This trend of more new names after the Napoleonic War doesn't appear to be an isolated incident; it's merely the most obvious case. Instead we see similar patterns in other major wars and domestic conflicts involving the British, the results of which can be seen in Figure 4.

Figure 4: Number of new surnames in the OBO corpus per year, colour coded to highlight periods of war and peace [expand+]
Figure 4 shows the same number of new surnames per year arriving in the OBO corpus, but this time is highlighted to show some of Britain's major wars and domestic conflicts in the latter-half of the eighteenth century. The wars depicted in red are:
  1. The Seven Years War (1756-1763)
  2. The American Revolutionary War (1775-1782)
  3. The French Revolutionary Wars (1793-1802)
  4. The Napoleonic Wars (1803-1815)
While the American Revolution wasn't officially settled until 1783, it was effectively over by the end of 1782. The grey bar between 1802 and 1803 separates visually the two wars with the French.

The black bars represent years in which significant domestic conflicts took place:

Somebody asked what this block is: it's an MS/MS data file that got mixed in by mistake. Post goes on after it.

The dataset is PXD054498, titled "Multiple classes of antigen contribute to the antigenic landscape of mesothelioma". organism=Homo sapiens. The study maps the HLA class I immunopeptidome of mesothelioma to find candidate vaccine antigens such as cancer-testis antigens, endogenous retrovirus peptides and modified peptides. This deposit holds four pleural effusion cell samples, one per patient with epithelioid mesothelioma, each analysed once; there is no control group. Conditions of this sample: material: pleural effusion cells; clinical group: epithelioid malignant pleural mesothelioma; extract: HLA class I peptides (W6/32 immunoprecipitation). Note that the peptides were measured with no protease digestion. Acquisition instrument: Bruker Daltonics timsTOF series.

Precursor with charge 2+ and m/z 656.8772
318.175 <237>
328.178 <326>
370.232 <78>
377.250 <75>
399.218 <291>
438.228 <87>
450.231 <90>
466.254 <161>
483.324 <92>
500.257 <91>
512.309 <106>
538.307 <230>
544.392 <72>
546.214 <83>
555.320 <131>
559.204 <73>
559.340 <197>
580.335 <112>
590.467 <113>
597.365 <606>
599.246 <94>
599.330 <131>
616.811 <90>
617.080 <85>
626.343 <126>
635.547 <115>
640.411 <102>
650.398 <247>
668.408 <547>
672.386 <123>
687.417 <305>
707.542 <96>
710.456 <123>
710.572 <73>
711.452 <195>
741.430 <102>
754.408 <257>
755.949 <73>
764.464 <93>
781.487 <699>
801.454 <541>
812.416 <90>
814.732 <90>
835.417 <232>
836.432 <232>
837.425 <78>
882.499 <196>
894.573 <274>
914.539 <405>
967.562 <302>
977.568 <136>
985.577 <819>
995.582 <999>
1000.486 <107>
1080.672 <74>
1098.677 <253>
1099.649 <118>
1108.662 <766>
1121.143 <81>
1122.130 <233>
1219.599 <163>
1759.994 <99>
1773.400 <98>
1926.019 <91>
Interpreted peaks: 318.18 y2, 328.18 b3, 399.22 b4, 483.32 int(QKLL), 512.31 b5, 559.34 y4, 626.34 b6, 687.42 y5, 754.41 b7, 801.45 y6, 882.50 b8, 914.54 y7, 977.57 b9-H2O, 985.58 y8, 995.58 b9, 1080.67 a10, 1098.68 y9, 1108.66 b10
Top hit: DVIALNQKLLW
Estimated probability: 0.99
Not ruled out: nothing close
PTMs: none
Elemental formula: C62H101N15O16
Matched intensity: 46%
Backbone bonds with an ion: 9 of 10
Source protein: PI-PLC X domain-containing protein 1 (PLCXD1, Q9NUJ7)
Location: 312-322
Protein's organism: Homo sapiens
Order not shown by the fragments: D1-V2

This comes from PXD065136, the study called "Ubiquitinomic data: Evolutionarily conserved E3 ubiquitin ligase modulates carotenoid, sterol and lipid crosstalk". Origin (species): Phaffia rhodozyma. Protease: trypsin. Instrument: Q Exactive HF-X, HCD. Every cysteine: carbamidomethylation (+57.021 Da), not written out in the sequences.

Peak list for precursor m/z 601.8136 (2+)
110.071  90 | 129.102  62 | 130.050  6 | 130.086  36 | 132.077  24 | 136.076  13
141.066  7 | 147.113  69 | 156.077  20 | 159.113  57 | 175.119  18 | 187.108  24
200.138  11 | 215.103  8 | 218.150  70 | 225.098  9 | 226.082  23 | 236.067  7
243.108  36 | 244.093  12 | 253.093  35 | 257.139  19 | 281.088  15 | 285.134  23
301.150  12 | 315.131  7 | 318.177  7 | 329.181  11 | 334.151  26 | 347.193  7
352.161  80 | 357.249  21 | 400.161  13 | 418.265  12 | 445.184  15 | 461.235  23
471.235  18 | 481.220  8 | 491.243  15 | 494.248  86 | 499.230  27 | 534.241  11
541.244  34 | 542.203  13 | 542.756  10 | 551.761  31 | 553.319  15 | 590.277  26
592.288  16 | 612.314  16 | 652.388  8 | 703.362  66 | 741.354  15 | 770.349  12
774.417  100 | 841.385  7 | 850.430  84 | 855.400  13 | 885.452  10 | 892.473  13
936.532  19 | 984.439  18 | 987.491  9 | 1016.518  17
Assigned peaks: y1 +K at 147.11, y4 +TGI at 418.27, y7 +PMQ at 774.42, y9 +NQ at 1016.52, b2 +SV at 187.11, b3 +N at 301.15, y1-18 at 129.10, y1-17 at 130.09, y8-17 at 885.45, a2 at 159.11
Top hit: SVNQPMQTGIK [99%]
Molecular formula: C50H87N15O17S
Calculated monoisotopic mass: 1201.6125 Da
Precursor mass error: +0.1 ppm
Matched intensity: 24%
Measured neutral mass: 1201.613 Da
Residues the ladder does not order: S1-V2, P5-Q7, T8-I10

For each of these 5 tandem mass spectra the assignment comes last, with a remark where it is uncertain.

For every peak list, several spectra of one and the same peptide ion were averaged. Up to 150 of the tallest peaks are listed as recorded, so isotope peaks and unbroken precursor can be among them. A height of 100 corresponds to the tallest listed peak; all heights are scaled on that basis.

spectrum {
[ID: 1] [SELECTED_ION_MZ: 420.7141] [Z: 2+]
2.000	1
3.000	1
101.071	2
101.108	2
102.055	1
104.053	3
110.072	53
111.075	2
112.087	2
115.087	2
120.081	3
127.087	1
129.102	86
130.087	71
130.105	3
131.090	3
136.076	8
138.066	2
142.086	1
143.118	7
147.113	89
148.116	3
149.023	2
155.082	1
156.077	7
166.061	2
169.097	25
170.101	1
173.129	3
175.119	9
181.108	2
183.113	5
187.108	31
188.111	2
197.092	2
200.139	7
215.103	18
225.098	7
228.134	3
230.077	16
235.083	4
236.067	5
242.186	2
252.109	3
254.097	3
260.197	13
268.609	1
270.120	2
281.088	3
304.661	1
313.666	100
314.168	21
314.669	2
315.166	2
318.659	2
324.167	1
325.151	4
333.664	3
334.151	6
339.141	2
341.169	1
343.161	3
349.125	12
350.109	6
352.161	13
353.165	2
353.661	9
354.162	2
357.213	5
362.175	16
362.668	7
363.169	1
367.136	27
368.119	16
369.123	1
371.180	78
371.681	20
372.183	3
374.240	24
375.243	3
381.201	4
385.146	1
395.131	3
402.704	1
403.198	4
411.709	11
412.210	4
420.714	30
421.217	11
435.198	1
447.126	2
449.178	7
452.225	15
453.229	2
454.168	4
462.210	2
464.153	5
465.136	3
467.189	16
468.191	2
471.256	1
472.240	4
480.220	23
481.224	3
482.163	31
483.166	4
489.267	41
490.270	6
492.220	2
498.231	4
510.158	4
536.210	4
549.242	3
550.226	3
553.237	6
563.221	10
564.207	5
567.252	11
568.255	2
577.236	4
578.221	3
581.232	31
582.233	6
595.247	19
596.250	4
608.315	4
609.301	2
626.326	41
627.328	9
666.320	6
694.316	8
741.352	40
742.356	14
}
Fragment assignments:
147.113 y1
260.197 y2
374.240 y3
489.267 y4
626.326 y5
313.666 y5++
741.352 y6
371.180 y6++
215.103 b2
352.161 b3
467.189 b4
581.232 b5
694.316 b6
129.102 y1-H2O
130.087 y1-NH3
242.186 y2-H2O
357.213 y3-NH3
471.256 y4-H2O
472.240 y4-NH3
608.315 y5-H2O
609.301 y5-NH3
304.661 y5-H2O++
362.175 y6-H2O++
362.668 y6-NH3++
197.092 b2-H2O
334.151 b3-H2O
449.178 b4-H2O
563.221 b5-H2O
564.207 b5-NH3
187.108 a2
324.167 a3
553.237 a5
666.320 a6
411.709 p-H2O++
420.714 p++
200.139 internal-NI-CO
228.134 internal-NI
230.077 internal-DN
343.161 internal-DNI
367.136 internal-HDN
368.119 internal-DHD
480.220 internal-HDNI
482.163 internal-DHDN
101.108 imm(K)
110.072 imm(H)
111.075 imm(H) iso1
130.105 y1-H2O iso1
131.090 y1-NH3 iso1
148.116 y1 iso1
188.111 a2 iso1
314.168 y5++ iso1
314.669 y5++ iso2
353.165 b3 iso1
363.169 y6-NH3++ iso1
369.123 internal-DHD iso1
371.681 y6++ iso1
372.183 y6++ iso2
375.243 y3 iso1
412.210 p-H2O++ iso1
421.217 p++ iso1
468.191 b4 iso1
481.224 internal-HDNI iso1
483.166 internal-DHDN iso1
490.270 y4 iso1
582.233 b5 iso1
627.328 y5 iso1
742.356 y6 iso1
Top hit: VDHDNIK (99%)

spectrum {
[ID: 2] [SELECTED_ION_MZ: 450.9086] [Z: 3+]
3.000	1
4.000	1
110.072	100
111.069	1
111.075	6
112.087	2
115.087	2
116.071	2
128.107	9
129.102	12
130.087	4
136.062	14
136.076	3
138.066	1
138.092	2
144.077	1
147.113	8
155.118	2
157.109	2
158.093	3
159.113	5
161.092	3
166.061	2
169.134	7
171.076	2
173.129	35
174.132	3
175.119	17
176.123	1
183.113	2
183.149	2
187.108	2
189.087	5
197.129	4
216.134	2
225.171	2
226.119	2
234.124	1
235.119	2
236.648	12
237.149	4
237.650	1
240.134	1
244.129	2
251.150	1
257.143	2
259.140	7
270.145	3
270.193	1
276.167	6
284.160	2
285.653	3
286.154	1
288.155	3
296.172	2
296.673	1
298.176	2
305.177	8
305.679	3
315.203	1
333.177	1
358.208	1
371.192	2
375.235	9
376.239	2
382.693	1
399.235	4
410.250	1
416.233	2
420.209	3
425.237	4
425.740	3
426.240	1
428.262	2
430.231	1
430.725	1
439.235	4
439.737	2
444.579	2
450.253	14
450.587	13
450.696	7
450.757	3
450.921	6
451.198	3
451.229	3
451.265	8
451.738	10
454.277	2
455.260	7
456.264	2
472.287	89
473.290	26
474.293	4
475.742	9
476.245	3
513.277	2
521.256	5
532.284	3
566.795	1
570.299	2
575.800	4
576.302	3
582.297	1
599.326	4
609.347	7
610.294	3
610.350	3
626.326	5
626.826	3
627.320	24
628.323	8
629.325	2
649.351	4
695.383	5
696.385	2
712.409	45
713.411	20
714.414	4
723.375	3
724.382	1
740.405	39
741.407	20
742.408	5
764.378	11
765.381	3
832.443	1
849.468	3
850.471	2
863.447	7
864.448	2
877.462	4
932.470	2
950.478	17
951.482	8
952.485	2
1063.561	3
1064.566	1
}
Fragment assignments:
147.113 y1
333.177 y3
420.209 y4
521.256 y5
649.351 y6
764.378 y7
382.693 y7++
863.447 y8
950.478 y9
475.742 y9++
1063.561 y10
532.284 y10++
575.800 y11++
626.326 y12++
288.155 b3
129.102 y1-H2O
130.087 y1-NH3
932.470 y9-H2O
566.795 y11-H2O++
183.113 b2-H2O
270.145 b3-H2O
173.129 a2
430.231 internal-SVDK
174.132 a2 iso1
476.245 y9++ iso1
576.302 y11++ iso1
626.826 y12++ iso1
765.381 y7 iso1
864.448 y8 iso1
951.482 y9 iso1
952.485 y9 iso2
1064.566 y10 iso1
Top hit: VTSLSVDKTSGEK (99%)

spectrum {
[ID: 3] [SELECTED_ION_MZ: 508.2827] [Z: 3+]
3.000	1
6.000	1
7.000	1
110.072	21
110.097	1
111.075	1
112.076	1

1. The Jacobite Rising of 1745 (1745-1746)
  2. The Gordon Riots (1780)
  3. The Irish Rebellion (1798)
In nearly all cases we see a decrease in the number of new names showing up shortly after a war or domestic conflict erupts. This is most evident for the Jacobite Rising of 1745. The apparent dip in migration at this point makes sense; who wants to move when there's a rebellion going on? This dip is then followed by lower than average numbers of new names until the conflict ends, at which point almost invariably the following years experience an above average result. This is evident both for domestic conflicts as well as international wars. The pattern appears again and again.